INTRODUCING THE NEWEST ADDITION TO THE PIPELINE FAMILY
Alexandra Erin De Blieck was born on 10/08/08 - indeed, she was delivered on new comic book day. Somewhere, I'm sure 10/08/08 is a magical mystical number. I probably should have bought a lottery ticket or something. While her mother was in labor (for nearly a day), Daddy got some reading time in, but this isn't really the time or place for a "Daredevil Visionaries: Frank Miller" review, as much as I'd love to talk about it now.
This is about my new daughter, who is by far the cutest future-comics-reader in my family.
Thanks to one and all for your well-wishes. Thanks to those behind the scenes here at CBR who've picked up my slack while I figure out which way is straight again. And thanks to my Twitter friends for keeping me busy in those slower moments in the hospital last week. Free hospital wi-fi rocks!
But not even a baby can stop me from doing this column weekly, so let's get on with the show!
PROPOSING A NEW MODERN MASTERS
I talked about TwoMorrows' "Modern Masters" series of books a lot this summer. But how cool would a "Modern Masters" for writers be? It would be even more of a textual interview book. The art wouldn't be front and center. To that end, the larger pages wouldn't be necessary. It would necessitate a format change. Put it more in the format of a standard mass market trade paperback, or Dark Horse's collections of "Playboy" interviews, or the "Powers Script Book," or "The Comics Journal" compilation of writer interviews. You can do spot illustrations with that format. Throw a cover or two in at the top of each chapter discussing each series. Include a script at the end of the book, for a writing sample. Include a bibliography. Make it as much a reference as a long interview.
Writers would have to have been around the industry for at least 10 years and written at least 150 comics in that time. Should be easy. Think of it as those long "The Comics Journal" interviews, but focused more on superhero writers, I suppose.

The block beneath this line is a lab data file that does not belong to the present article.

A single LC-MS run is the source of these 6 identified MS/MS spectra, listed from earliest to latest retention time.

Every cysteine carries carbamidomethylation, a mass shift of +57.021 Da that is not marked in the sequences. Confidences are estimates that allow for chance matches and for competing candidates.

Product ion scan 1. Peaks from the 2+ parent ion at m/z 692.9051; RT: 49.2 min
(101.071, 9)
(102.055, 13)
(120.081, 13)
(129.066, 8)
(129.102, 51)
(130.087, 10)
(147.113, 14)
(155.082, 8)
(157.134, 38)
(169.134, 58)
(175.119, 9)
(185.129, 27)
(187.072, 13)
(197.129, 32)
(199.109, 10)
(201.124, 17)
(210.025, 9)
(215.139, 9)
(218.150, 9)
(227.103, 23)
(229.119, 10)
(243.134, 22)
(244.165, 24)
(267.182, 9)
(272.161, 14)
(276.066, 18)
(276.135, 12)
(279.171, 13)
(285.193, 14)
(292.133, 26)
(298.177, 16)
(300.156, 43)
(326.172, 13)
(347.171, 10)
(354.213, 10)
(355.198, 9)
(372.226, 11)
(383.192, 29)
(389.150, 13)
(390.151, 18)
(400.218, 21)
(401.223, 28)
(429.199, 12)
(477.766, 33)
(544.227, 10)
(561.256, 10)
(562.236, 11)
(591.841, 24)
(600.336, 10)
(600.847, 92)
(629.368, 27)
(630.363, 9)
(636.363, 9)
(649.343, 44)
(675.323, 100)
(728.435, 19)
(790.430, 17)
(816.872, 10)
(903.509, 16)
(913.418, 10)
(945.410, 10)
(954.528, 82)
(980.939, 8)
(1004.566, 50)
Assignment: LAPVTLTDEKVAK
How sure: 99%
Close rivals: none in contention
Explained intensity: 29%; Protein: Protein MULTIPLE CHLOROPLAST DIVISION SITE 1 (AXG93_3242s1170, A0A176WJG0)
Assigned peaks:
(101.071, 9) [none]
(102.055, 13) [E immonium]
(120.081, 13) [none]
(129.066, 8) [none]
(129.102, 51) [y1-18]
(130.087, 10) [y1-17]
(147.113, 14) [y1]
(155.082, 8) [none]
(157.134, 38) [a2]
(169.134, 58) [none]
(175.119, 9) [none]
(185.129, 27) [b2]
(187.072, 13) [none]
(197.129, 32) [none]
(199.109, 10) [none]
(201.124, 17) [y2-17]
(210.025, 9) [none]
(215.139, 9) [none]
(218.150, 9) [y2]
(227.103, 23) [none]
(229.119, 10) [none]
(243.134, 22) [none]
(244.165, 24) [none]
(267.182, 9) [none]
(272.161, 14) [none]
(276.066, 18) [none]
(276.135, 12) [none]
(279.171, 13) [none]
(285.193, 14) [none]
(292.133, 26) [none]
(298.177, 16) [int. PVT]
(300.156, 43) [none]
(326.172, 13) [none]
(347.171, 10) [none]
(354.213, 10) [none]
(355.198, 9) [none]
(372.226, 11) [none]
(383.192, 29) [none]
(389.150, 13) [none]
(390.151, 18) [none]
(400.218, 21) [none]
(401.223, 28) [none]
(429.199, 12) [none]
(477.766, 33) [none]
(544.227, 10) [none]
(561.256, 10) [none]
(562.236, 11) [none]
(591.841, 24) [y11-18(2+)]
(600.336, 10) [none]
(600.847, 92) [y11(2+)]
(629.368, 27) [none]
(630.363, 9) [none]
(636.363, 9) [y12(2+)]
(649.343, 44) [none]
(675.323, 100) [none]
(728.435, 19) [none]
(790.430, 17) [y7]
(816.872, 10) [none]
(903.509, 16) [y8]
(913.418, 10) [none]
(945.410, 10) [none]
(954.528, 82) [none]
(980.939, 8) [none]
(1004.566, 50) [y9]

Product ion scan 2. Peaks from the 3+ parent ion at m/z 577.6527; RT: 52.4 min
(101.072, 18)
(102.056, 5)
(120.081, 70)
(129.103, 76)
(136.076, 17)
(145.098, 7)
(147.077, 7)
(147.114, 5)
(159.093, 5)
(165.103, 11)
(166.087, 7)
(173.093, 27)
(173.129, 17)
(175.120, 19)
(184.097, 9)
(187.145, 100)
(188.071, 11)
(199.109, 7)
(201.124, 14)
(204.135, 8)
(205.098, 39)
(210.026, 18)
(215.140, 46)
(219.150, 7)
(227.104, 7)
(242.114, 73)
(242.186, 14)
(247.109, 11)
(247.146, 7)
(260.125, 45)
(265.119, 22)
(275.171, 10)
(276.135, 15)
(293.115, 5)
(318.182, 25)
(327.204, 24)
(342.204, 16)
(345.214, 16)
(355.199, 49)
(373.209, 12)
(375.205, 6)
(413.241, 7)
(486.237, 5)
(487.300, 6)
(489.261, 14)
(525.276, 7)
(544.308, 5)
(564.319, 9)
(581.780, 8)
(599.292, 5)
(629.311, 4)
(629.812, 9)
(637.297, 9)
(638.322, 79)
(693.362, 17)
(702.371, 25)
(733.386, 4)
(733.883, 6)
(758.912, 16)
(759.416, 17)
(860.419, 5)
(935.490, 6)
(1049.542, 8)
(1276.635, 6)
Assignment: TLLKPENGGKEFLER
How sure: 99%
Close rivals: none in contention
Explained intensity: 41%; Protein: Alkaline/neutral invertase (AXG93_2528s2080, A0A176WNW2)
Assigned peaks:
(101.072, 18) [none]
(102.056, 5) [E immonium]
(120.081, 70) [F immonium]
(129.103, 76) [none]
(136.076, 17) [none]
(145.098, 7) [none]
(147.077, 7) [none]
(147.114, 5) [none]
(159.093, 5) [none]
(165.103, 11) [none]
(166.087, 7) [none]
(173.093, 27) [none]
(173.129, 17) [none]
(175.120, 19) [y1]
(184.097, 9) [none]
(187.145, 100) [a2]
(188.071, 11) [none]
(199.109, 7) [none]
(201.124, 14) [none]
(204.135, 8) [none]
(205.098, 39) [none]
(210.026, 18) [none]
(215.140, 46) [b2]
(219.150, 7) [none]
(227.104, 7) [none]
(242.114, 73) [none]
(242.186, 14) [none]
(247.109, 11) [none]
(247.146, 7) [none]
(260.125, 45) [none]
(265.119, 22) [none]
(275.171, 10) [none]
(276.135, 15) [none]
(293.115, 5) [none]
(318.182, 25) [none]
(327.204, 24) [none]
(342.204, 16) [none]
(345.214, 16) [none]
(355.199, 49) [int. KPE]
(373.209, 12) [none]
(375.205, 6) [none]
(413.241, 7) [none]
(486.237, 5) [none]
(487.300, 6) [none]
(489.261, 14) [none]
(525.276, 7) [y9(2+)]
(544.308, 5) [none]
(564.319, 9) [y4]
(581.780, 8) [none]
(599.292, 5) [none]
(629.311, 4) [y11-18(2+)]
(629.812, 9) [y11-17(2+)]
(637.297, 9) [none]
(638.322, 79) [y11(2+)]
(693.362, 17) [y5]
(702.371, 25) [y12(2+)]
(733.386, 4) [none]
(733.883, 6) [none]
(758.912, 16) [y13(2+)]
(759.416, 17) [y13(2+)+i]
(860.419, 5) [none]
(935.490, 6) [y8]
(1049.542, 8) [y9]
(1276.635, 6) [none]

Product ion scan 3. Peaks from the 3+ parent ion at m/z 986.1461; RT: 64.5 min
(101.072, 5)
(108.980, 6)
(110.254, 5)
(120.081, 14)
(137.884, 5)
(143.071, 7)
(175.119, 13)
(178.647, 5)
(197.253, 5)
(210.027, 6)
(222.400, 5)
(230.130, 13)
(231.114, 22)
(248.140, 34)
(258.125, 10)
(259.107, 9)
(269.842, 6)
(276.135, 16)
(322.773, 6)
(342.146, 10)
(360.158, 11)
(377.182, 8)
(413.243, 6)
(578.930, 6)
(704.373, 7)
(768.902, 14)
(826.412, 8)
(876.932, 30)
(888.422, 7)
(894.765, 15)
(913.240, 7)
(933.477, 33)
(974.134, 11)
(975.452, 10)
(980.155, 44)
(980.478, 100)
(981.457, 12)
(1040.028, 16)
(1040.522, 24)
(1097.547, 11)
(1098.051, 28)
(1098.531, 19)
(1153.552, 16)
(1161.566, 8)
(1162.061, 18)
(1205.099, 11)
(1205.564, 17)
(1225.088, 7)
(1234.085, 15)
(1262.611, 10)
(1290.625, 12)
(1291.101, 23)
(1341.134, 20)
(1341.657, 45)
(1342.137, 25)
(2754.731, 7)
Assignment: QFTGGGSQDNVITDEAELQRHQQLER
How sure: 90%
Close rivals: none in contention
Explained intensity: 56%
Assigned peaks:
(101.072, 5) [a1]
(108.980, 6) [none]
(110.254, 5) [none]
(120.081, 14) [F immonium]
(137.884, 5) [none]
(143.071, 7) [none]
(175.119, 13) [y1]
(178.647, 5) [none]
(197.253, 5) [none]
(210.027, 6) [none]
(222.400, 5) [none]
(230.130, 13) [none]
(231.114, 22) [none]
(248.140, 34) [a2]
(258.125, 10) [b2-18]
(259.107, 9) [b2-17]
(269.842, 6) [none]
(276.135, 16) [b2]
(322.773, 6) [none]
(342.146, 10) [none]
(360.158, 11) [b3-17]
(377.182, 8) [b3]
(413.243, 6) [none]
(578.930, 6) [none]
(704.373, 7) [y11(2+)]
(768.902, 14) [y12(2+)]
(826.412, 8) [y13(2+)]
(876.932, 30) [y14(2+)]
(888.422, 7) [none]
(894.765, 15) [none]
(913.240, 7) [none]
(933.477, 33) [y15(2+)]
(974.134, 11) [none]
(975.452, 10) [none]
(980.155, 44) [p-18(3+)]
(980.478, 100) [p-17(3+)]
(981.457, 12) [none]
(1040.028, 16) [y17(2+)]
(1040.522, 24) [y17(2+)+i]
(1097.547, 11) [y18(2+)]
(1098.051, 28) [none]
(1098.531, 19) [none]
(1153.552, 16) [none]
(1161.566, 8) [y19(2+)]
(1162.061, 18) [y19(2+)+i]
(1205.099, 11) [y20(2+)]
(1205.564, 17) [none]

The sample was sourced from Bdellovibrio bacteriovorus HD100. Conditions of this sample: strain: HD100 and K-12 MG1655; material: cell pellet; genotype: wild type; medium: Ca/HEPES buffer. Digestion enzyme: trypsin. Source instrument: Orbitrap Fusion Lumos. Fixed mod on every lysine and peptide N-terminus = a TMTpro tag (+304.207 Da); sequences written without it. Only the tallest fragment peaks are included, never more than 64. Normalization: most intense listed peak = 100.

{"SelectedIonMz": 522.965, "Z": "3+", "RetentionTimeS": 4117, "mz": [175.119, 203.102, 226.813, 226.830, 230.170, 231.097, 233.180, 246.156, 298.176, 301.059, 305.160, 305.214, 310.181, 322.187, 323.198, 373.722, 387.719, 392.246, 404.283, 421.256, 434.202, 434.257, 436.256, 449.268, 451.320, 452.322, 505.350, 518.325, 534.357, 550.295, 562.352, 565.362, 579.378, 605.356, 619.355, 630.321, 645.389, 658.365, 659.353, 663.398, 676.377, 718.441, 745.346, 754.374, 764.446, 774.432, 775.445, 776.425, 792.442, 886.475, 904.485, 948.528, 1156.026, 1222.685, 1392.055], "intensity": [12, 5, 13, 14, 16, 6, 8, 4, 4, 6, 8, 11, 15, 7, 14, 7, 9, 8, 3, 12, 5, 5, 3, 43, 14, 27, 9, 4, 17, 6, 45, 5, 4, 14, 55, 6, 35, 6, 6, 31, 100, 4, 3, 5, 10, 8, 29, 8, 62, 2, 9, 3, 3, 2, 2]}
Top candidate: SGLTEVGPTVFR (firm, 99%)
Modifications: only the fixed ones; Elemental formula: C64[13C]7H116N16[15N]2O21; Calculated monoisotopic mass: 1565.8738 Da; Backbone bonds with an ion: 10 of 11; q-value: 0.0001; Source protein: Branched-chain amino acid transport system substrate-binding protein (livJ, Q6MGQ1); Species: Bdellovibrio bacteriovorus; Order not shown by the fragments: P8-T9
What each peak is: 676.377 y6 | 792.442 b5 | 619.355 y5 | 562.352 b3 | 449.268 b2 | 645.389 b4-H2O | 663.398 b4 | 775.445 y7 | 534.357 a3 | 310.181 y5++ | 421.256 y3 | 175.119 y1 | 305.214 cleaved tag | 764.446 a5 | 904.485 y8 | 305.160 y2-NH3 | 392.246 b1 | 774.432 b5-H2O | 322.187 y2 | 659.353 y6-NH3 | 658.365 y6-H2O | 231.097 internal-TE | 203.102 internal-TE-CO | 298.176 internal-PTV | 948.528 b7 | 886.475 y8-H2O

The first name that comes to mind for this series is Fabian Nicieza. I know that many will say he's not quite a "master," but it would be a heck of an interesting interview. He's edited, packaged, and written comics for all audiences. He came up through Marvel in the 1980s, he thrived in the boom years of the early 1990s and has some crazy stories from it. He headed up a line of comics. And I've always had a soft spot for his writing. I don't know how you could possibly cover everything he's written in less than 200 pages, though.
I'm not going to go through a list of obvious names here, or ask for your suggestions on this one. I don't want to put any carts before any horses. I just wonder if it's something people would enjoy, given all the talk lately about how the writers are carrying and selling comics these days. Or is it the art that carries the current "Modern Masters" books to a degree I hadn't considered?
PREVIEWS FOR DECEMBER 2008 - PART TWO OF TWO
We covered the front half of the catalog last week. Now, let's take a look at the treasures in the last 300 pages or so.
Boom! is nice enough to come out with a hardcover edition of Kathryn and Stuart Immonen's "Never As Bad As You Think" webcomic. It'll be 64 color pages for $15.99. Immonen's art is worth the price, and I'd pick it up based on that alone. I really should sample the webcomic first, but I'm never on the computer enough to delve into all the interesting webcomics I see links to.
"Hero Squared" also returns, with a new three issue mini that promises to be the series finale. Artist Joe Abraham is back with J.M. DeMatteis to wrap things up.
Gee whiz, but Boom! and Dynamite Entertainment are publishing a lot of stuff these days. . .
Disney Press is collecting Sonny Liew's Alice in Wonderland series, "Wonderland," as a 160 page hardcover book. I only ever saw the first issue, but it's some beautiful work and I'd love to grab the rest of it in one fell swoop like this. It'll run you $20.
Call me a geek, but the four page foldout after page 288 of all the "Previews" covers from the past 20 years was a real kick. It looks like my first edition of the magazine was November 1991, but there are a lot of fun memories right down the page. I used to keep all my "Previews" catalogs, but finally gave up on that and tossed three large boxes' full of them a couple years back. These days, I don't keep more than the most recent three or four. It's the only disposable part of my comics collection. Even with the majority of the listings being available on-line, there's still something fun about ripping through those pages in search of something new and exciting.
Fantagraphics' next issue of "The Comics Journal" features an interview with Brian K. Vaughan, talking about "Lost" and the "Y" movie and some comics, too.